Fashion Hall of Obscurity – Francis & Co., 9 rue Auber, Paris

There were so many couturiers working in Paris in the late 19th and early 20th century that it is nearly impossible to research their labels, especially when what information there is, likely exists only in France.

A couple of years ago we acquired a jacket from about 1903 with the label ‘Francis & Co. – 9 rue Auber, Paris’. The workmanship of the jacket is superb – beautifully cut, trimmed and lined. The Met has a red dress with the same label, which I am showing instead of our black jacket, as it photographed better.

Advertisement from Femina for travelling clothes by ‘Francis, 9, rue Auber’ August 1902

The location of 9 rue Auber is across the street from the Paris Opera House, and around the corner from Galerie Lafayette – Paris’ largest department store. It was also a short walk from rue de la Paix, where the highest-end couturiers were establishing themselves at the time. Femina, a French magazine printed between 1901 and 1917 for upwardly mobile middle class women, has an advertisment for travelling clothes made by ‘Francis, 9 rue Auber’, but that is the extent of anything I could find. By the 1920s a booking office for Air France was located at that address, and by the 1930s, another clothing shop had opened at 9 rue Auber by the name of Valerie.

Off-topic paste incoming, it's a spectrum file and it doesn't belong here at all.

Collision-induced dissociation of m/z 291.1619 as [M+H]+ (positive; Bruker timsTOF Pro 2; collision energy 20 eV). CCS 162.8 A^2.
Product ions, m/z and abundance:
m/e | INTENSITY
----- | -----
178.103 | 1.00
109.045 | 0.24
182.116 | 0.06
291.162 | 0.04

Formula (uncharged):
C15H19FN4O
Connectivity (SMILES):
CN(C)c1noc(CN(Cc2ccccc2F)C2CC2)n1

Vintage Sartorialist – London and Paris streets in 1906

Kensington Church Street, London, September 8th 1906

Several months ago there was a flurry of posts about this collection of photographs┬átaken in 1906 in London and Paris showing fashionable (and not so fashionable) women dressed for walking in public – mostly oblivious to their photographs being taken. These ‘fashion in reality’ snapshots are so rare to find and are invaluable resources, especially for costumers that wish to recreate street fashions in a period film.┬áThe photographs were taken by Edward Linley Sambourne. He was the chief cartoonist for Punch magazine, which frequently spoofed modes and manners of the day. The photo collection resides in the Kensington and Chelsea library collections in London.